It accounted for just under 9% of samples sequenced in the US as of April 10.New CDC research published this week shows it's not associated with more severe infection or a greater risk of reinfection.B.1.526.1 - Also first seen in New York, B.1.526.1 has a different pattern of mutations when compared to the original strain sequenced from China, including one called L452R that seems to help the virus infect cells more easily while at the same time making it harder for antibodies to attack.B.1.617 - First seen in India in February, this one is sometimes misleadingly called a "double mutant" because it has both an L452R mutation and a 484 mutation -- although not quite the same 484 mutation seen in other worrying variants.B.1.617.1, B.1.617.2 and B.1.617.3 - These were all first seen in India, and were circulating before B.1.617.
Chris Whitty, chief medical officer for England, said during a Royal Society webcast Thursday that the B.1.617 variants probably fall in the middle in terms of danger between B.1.1.7, which seems almost fully susceptible to vaccines and treatments, and B.1.351, which has been documented to infect people who recovered from infection with earlier variants of coronavirus, and also to partly evade the protection offered by vaccines.P.2 - Circulating in Brazil since last year, this variant also carries the worrying E484K mutation and has not been found widely globally.Variants of concernCDC defines these as variants for which there is evidence they are more transmissible, cause more severe disease, fail to respond to treatment, evade immune response or fail to be diagnosed by standard tests.B.1.1.7 - The B.1.1.7 variant first seen in the UK has been shown to be at least 50% more transmissible and some evidence suggests it may cause more severe disease, although at least one study found no evidence of this.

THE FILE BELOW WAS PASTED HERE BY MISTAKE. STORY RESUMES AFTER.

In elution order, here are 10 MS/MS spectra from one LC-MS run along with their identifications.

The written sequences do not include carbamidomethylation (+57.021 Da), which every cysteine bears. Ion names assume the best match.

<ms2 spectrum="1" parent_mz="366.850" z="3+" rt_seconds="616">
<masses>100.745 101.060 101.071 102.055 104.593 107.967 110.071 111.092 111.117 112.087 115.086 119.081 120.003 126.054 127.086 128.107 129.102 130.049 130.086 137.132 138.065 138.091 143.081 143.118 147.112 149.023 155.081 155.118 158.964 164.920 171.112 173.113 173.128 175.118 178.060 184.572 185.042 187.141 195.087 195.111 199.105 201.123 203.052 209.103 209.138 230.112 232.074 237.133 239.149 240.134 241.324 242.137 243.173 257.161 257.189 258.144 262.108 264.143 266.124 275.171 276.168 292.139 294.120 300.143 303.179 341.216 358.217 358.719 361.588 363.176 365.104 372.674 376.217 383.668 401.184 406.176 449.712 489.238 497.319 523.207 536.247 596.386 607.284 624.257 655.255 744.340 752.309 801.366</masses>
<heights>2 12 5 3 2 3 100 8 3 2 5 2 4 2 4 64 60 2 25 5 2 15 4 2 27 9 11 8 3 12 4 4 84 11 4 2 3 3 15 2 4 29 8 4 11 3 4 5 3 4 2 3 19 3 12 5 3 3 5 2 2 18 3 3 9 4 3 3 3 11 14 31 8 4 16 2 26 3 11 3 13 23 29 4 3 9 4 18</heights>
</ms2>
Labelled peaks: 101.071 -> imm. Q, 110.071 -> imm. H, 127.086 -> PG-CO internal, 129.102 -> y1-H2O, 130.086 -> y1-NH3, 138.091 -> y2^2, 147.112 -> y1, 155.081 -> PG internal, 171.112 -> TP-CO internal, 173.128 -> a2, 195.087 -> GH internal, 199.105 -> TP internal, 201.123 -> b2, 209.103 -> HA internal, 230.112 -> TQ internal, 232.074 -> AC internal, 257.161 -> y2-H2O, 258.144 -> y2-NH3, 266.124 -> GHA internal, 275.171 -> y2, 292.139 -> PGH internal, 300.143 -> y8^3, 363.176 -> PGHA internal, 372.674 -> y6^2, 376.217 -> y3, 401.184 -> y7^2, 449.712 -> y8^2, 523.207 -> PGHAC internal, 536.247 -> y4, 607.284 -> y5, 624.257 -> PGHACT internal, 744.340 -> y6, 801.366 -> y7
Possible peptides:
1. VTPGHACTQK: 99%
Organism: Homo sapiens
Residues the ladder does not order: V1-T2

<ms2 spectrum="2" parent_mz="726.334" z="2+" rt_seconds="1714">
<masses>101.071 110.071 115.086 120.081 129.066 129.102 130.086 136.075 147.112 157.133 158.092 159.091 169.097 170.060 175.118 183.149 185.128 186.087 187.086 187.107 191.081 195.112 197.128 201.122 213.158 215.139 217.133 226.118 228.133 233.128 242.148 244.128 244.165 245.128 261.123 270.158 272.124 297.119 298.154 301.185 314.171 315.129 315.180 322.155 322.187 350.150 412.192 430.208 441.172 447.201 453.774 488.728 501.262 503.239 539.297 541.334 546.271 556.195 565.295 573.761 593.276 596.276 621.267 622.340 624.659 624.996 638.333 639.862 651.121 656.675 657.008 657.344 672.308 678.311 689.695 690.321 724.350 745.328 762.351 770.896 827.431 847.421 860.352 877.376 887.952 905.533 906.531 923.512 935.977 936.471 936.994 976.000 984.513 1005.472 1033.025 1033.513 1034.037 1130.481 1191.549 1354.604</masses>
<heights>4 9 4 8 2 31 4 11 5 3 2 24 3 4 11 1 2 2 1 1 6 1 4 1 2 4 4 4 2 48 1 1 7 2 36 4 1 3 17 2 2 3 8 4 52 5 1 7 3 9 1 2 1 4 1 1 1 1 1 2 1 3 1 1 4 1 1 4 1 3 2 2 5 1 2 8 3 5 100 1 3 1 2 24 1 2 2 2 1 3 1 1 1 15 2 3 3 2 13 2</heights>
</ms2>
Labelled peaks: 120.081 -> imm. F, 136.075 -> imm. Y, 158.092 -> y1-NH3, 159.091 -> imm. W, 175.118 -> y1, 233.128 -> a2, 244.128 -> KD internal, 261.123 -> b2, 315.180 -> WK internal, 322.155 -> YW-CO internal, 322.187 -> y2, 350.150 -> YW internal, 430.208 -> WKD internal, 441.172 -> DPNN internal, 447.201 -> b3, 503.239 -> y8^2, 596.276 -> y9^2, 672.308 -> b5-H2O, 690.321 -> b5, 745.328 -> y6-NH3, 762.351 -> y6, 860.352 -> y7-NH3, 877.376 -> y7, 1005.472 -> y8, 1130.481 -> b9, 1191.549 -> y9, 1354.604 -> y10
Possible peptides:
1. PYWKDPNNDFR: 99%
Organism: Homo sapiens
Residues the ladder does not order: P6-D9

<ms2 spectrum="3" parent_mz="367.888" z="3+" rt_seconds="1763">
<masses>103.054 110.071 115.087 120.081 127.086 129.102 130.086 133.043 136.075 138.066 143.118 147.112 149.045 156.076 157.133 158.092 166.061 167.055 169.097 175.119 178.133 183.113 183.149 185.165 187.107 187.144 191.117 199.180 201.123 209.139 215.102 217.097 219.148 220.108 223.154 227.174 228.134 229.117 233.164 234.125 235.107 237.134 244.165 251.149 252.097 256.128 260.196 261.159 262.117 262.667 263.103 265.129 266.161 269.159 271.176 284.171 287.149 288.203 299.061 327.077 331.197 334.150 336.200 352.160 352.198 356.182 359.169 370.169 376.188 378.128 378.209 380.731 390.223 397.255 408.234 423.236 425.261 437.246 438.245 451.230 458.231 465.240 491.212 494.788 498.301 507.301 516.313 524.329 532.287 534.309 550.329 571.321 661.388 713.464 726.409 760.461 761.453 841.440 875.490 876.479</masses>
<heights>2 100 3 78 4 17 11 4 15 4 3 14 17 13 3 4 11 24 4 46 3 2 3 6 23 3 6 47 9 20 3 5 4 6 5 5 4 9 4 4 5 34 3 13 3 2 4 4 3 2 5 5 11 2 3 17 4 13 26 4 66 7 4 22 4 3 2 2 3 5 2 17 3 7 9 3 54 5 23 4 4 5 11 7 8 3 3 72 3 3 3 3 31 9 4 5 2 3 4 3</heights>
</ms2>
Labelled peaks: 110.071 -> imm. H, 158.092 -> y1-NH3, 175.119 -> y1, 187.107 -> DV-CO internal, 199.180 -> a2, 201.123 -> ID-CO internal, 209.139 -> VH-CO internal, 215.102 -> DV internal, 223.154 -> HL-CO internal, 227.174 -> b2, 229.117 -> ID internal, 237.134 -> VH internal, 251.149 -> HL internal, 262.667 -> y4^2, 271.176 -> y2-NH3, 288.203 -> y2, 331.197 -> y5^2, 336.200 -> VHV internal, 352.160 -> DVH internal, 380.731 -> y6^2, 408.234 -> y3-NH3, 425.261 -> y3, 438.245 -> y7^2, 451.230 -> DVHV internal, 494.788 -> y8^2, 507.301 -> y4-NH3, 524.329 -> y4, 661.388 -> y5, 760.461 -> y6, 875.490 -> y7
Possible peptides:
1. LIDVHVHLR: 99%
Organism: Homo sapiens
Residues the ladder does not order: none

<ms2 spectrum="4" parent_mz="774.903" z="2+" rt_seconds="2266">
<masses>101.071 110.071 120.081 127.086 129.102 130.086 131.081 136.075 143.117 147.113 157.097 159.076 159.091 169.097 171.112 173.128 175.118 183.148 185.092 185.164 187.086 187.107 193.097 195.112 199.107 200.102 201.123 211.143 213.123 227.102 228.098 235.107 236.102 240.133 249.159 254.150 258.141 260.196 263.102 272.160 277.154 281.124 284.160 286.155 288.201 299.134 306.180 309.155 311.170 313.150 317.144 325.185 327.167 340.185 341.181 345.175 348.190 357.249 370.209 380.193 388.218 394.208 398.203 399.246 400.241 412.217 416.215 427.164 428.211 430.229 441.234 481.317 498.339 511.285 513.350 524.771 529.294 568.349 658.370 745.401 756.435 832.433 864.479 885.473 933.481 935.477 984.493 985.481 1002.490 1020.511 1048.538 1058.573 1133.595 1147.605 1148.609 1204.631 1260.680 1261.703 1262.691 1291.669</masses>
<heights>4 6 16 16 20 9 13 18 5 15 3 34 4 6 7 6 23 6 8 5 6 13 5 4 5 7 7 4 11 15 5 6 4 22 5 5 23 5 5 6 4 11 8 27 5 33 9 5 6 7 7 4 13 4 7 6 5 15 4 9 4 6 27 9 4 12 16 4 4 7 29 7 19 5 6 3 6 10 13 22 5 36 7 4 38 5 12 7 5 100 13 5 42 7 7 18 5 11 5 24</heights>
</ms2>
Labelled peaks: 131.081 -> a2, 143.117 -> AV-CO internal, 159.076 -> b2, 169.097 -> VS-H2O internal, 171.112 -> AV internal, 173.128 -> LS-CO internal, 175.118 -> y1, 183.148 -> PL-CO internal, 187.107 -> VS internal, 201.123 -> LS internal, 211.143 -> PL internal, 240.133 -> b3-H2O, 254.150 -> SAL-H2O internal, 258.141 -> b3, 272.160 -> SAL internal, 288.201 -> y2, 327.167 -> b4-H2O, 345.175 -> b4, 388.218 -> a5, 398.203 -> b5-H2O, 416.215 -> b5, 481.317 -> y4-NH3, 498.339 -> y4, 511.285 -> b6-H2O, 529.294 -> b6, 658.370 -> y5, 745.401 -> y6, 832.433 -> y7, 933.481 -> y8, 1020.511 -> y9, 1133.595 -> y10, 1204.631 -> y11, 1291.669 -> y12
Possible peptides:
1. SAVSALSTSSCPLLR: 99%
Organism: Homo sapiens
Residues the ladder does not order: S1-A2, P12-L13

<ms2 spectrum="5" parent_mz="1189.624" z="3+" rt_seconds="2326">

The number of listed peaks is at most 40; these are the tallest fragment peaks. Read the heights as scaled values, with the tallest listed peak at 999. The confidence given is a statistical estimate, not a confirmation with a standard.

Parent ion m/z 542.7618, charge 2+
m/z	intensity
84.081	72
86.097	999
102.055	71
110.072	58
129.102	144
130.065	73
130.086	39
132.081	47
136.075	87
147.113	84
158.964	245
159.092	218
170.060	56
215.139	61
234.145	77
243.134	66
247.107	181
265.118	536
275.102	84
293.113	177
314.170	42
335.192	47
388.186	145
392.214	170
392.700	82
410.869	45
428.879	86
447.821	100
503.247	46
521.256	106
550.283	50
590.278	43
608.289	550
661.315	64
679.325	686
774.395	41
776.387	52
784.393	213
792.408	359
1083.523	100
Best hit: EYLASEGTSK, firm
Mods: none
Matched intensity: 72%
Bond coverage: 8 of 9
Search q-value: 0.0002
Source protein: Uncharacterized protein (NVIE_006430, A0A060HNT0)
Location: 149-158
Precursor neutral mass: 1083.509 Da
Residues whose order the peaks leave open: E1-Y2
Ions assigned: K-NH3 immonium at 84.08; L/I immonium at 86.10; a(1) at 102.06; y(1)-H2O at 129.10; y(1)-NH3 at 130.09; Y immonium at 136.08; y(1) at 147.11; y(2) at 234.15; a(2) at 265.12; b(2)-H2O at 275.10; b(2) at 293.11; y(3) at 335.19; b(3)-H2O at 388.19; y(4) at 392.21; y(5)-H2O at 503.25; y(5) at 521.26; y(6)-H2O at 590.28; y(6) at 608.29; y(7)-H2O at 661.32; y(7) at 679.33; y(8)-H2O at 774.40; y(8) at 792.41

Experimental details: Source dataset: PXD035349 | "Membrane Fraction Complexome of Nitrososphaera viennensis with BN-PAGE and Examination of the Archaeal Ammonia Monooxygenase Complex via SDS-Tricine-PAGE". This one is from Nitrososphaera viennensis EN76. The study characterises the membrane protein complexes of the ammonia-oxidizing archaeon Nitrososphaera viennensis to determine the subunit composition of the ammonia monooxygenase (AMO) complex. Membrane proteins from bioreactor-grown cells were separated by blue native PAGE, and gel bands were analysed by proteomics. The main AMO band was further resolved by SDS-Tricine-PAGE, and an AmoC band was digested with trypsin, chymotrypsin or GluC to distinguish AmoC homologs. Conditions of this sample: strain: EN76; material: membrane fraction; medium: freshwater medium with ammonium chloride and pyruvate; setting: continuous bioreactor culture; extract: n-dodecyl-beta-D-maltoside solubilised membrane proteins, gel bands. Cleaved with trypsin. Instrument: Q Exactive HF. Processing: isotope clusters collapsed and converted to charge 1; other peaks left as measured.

The effectiveness against any documented infection with the B.1.351 variant was 75%," the researchers wrote in a letter to the New England Journal of Medicine.B.1.351 - First seen in South Africa, this variant has both the E484K mutation that is linked with immune escape and the N501Y mutation suspected of helping make other variants more contagious.
Blood tests and real-life use both suggest it can infect people who have recovered from coronavirus and also people who have been vaccinated against Covid-19.Vaccine makers trying to get out ahead of the new variants by developing booster shots have focused on B.1.351, as it's the variant scientists most fear could elude vaccine protection.
Blood tests suggest it might be able to re-infect people who have been vaccinated against Covid or who have recovered but that has not been demonstrated in real life yet.B.1.429 -- Another so-called California variant, this one has the L452R mutation along with others and is similar to B.1.427 in other ways.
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